When the dispersant composition is utilized during the overbasing step it can be added to the reaction mixture at any time during the synthesis. This also applies when the dispersant is used in making the high TBN starting phenate. In either case, the dispersant can be added initially along with the starting materials, gradually during the initial overbasing step, gradually during the final overbasing step, or a combination of these steps can be used. For example, 10% can be added initially with addition of the remaining 90% during the carbonation step. In any event, preferably, the carboxylic acid is added during the final overbasing step.
For optimum performance of the additive in lubricating oils, the viscosity characteristics of the final metal phenate should not exceed about 1000 cSt at 100° C., ranging from 100 to 700 cSt, preferably from 200 to 500 cSt while the total base number can be as high as 450, ranging from 250 to 350, preferably from 290 to 350.
The metal phenates of the instant invention may be employed in lubricating oil compositions, both mineral oil and synthetic oils. They may also be beneficial in greases. Specific functional lubricants which will benefit from the additives include marine diesel lubricants which require a good dispersant with strong antioxidant properties, railroad engine lubricants, automobile lubricants and other functional fluids.
The invention disclosed herein suitably may be practiced in the absence of any component, element or step which is not specifically disclosed herein.
The following examples describe the invention in more complete detail.
This example demonstrates the preparation of an overbased calcium phenate.
To a 2L resin kettle equipped with variable speed stirrer, heater, thermocouple, condensor, Dean-Stark trap, a caustic scrubber and nitrogen, carbon dioxide and vacuum inlets was charged 400.0g of dodecylphenol, 282.0g of mineral oil, 180g of isodecyl alcohol, 253.6g of calcium hydroxide and 80.4g of elemental sulfur. The mixture was purged with nitrogen at a flow rate of about 50 mL per minute and the temperature was raised to 121° C. with stirring.
When the temperature reached 121° C., 104.0 mL of ethylene glycol were fed to the reaction mixture via syringe over a period of one hour. Following this, the temperature was raised to 177° C., the nitrogen flow rate was increased to approximately 100 mL per minute for a period of two hours. The temperature was then maintained at 177° C. while the pressure was reduced to about 500 mm of Hg. A two-phase distillate (63g) composed of water, ethylene glycol, ethylhexyl alcohol and isodecyl alcohol was collected over a thirty minute period.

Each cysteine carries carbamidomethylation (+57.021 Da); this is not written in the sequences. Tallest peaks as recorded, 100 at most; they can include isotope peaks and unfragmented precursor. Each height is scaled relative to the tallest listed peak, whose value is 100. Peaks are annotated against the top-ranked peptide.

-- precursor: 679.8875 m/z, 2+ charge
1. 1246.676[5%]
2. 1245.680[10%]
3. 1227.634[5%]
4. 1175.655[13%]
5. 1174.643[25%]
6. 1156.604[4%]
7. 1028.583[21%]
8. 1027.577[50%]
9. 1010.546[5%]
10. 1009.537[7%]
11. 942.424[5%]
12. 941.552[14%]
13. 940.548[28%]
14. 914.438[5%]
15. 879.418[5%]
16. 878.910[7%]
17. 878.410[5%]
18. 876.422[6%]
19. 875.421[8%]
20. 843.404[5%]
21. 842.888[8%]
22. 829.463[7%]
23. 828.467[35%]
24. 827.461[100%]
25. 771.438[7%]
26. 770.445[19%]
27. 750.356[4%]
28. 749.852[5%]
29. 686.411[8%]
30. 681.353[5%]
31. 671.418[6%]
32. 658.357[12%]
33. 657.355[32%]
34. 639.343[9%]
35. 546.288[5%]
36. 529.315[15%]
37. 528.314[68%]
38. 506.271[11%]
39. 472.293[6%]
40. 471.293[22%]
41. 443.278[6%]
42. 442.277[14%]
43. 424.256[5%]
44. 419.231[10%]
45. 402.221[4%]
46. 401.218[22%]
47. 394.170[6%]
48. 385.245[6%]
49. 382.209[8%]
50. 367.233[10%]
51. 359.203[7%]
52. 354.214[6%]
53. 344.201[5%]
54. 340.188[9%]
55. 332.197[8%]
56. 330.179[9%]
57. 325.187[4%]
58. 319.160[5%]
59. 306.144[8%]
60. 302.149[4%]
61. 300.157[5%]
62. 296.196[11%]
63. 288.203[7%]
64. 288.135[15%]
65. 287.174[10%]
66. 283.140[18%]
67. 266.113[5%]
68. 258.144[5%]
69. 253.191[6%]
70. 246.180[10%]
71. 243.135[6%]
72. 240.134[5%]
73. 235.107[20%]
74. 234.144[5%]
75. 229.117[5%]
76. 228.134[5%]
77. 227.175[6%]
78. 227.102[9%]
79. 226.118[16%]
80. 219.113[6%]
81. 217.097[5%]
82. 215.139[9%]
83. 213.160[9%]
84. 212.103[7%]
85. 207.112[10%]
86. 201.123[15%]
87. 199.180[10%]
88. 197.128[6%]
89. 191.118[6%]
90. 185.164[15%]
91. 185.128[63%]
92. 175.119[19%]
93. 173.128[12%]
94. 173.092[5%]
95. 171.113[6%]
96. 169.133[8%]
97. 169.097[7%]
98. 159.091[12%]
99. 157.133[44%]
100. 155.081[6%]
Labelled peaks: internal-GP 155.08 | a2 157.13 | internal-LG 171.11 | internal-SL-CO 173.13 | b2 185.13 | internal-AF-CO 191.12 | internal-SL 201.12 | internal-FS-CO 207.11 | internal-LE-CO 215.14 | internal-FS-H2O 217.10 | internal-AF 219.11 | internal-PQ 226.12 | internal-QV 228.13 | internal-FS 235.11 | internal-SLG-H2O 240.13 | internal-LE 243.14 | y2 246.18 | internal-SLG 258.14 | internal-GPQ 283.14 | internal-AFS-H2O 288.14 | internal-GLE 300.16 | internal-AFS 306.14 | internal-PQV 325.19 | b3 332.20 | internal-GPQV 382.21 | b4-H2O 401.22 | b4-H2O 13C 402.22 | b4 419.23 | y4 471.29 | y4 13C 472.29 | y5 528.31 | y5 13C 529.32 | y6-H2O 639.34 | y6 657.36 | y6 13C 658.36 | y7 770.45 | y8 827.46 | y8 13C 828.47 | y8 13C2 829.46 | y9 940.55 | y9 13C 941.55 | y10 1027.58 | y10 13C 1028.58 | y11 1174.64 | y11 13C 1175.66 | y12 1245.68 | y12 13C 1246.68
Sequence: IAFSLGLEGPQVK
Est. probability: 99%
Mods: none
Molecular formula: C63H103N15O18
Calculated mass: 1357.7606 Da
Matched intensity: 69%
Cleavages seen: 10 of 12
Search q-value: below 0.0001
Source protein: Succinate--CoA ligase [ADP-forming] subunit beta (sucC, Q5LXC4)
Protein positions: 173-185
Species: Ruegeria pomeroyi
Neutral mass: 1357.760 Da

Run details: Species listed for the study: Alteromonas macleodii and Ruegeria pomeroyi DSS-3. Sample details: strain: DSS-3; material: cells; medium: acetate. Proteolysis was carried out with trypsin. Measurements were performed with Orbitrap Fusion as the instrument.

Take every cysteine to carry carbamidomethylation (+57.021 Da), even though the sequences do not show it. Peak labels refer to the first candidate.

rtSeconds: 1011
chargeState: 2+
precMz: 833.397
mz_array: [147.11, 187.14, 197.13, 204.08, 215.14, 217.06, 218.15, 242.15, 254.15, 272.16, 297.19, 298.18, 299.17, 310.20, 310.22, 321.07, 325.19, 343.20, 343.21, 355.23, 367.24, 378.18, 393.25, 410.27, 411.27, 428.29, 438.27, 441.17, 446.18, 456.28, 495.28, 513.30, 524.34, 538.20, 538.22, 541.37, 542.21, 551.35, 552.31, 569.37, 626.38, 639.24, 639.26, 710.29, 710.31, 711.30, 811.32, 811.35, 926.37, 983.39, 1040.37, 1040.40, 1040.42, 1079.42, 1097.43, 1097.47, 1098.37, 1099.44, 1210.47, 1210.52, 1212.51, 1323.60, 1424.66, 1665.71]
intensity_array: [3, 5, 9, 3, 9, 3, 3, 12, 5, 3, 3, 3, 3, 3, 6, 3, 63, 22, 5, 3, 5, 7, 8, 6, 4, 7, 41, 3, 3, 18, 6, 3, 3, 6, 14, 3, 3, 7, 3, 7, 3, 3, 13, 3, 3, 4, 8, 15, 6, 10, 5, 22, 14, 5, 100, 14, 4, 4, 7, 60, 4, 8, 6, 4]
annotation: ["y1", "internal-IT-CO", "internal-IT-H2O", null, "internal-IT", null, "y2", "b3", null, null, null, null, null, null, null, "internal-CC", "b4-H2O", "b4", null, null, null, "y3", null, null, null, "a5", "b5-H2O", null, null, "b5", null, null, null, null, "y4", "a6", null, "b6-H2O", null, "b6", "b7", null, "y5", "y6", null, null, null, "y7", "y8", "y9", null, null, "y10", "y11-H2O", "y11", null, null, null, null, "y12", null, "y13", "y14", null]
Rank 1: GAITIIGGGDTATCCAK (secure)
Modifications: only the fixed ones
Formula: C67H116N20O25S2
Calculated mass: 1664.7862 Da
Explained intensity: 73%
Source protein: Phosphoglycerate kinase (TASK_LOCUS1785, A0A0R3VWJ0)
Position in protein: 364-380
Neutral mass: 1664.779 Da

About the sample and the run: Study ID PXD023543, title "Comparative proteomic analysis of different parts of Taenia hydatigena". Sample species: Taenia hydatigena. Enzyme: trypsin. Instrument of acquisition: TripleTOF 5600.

The pressure was then increased to atmospheric by introduction of nitrogen. Carbon dioxide (114.8 g) was then fed over a two hour period at 177° C. During the carbon dioxide addition the reaction mixture changed from a hazy appearance to one of transparency. When addition was complete, the pressure was reduced to 40 mm Hg and the temperature was increased to about 200° C. Approximately 220 g of a two-phase distillate was collected over a two-hour period. The distillate was composed primarily of isodecyl alcohol and ethylene glycol.
The reaction mixture was allowed to cool to approximately 100° C., diluted with toluene, suction filtered through Celite 545 and solvent was then removed under reduced pressure to yield about 1 Kg of product as a viscous, dark amber fluid. Total base number=271 and kv100 =252 cST. The product was designated Sample A.
This example demonstrates the preparation of overbased phenate sulfides with the addition of a dispersant in the synthesis mixture.
A calcium phenate sulfide was made as described in Example 1, with the exception that 48g of dioctyl-sodium sulfosuccinate (DIOSS) was used. Total base number =306 and KV100 =406. The product was designated Sample B.
This example demonstrates the preparation of an overbased calcium phenate sulfide by the addition of the carboxylic acid.
The calcium phenate sulfide was prepared by a procedure similar to that described in EP 90301684.1.